In the early months of 2017, heavy wind and rains fed by an El Niño weather pattern battered Peru, triggering devastating flooding and mudslides.
The storms affected more than 1 million people, killing more than 100 and leaving houses and crops damaged and destroyed.
The heavy damage destroyed local infrastructure and disrupted local economies, causing sudden mass unemployment that left families badly in need of income. They needed help and they needed it quickly. It was a situation tailor-made for a solution increasingly favored by humanitarian organizations responding to emergencies:
Cash transfers have proven to be an effective and quick way to respond to the needs of those affected by sudden-onset emergencies, both giving people much-needed cash, while also injecting money into local economies.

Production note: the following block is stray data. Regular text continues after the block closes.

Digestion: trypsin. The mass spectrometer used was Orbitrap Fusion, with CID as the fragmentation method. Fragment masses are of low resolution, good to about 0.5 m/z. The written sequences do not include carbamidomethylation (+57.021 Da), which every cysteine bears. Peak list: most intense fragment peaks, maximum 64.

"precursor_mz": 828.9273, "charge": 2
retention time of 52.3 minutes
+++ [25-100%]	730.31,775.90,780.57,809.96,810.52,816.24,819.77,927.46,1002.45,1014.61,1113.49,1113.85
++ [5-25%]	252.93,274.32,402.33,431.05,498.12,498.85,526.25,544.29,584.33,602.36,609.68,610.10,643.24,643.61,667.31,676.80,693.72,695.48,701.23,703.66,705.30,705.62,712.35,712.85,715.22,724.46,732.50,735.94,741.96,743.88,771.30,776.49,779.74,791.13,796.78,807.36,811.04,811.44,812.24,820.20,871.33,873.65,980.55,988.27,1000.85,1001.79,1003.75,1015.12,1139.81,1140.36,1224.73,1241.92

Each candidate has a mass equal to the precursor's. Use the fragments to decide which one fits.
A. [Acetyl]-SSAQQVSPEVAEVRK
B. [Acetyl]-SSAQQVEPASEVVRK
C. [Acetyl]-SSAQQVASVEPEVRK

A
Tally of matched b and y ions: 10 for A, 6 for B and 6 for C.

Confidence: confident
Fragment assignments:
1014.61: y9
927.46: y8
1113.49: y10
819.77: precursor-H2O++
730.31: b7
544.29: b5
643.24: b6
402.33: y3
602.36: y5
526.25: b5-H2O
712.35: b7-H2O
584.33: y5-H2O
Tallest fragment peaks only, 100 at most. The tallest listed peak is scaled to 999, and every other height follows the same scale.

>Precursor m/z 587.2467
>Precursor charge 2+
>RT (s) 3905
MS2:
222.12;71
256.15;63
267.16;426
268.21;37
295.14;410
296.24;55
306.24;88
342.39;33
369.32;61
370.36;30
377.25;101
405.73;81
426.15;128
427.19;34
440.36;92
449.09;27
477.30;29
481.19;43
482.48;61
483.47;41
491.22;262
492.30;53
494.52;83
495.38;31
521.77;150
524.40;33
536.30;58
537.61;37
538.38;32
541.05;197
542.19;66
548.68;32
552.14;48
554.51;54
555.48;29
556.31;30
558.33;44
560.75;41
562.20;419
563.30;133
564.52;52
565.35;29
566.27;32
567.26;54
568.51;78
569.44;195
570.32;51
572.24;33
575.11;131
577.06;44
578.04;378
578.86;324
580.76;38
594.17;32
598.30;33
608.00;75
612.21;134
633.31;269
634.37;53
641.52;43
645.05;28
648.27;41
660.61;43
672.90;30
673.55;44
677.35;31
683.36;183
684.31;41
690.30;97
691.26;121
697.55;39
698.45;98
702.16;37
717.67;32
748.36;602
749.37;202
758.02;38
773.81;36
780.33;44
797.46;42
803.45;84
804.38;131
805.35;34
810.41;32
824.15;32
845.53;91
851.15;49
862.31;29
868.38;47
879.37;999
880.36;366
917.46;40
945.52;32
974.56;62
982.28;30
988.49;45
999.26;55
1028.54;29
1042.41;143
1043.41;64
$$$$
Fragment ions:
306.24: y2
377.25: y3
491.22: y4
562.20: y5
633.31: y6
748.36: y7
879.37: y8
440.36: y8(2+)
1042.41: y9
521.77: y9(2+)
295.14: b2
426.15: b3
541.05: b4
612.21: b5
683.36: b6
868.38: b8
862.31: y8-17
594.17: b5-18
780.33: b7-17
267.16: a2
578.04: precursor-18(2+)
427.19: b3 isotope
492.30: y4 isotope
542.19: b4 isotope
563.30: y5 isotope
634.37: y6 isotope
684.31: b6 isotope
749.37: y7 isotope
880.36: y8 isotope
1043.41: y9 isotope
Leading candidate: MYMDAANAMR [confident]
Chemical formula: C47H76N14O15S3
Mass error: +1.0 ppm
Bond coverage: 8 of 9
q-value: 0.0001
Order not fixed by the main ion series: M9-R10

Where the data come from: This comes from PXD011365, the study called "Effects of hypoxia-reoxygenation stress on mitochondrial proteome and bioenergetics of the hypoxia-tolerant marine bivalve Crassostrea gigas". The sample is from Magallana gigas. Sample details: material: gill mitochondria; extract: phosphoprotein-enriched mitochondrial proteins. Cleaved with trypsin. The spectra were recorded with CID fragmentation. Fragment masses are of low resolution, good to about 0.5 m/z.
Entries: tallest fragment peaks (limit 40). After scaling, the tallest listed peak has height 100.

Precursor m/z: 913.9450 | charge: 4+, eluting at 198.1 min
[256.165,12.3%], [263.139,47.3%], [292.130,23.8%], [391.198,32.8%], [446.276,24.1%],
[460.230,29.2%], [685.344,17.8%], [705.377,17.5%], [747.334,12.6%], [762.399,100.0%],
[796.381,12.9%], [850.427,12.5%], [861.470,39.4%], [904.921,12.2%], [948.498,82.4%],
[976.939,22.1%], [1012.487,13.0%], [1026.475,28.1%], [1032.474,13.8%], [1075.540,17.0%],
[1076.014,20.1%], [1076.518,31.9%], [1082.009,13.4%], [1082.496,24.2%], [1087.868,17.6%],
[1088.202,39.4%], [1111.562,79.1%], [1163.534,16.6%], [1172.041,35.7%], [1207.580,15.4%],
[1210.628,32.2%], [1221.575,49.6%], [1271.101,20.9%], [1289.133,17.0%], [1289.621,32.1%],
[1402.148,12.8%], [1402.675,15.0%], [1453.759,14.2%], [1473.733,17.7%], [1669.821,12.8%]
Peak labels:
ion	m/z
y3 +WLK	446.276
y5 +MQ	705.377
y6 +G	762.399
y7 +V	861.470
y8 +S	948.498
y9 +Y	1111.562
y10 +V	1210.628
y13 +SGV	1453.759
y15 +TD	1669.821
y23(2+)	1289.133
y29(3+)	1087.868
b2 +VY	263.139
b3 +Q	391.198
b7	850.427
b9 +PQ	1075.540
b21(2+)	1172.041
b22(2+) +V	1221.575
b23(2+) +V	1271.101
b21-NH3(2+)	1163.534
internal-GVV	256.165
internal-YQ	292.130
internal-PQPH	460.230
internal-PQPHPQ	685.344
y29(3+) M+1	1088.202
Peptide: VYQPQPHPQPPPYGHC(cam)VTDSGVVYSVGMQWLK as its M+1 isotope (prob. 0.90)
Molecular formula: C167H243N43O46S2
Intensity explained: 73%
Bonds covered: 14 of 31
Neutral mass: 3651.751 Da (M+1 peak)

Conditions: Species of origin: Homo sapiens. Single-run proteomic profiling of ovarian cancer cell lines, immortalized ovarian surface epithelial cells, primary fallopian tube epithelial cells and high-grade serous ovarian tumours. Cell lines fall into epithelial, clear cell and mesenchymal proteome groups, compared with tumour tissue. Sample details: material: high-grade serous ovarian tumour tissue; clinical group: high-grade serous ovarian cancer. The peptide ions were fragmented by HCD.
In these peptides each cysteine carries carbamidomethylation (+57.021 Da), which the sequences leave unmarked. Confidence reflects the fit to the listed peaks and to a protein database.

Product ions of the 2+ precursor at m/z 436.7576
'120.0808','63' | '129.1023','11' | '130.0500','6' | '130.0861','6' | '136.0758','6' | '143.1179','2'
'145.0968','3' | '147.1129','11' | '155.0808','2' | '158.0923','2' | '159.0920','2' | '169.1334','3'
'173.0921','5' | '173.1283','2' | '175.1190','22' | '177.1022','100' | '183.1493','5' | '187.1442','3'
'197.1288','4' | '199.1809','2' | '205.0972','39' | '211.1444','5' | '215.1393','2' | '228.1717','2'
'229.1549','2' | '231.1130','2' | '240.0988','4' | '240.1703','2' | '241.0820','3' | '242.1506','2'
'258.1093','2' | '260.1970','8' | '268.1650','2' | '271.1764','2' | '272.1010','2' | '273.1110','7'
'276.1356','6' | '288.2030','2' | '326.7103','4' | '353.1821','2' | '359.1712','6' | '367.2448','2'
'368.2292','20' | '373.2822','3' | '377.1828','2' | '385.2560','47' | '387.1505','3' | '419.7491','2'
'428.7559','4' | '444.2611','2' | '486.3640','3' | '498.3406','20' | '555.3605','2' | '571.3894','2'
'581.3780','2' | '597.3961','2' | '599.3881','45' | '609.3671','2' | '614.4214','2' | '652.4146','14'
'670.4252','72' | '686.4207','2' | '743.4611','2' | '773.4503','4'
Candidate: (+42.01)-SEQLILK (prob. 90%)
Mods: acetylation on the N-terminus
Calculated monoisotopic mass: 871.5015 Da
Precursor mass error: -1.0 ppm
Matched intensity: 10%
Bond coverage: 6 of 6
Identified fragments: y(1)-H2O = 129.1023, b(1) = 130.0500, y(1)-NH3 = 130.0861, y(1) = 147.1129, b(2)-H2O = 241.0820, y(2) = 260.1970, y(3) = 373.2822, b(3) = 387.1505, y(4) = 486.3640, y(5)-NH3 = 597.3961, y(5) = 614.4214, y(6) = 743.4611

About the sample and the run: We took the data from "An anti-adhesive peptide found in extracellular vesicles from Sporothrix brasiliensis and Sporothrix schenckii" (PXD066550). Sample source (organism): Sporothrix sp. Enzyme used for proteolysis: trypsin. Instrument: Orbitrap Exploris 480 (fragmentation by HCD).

Cash is the most flexible and efficient way to help those affected by disasters,” says Umer Khan, Lutheran World Relief’s senior director of emergency operations. “It gives communities the flexibility to address a broad range of needs, the power and dignity to control their own finances, and it helps revive and support local businesses — often small street shops — that have been affected by the disaster.
Cash transfer programs are increasingly becoming a go-to tool for humanitarian organizations. According to the Cash Learning Partnership, a global community of practice of more than 150 humanitarian organizations involved in cash transfer programming, approximately $2.8 billion in humanitarian assistance was disbursed through cash transfers and vouchers in 2016, an increase of 40 percent from 2015 and a boost of about 100 percent from 2014. Still, cash transfers accounted for just 10 percent of humanitarian assistance in 2016, up by 2.5 percent from 2015.
There are several methods of cash transfer available to humanitarian organizations responding to emergencies: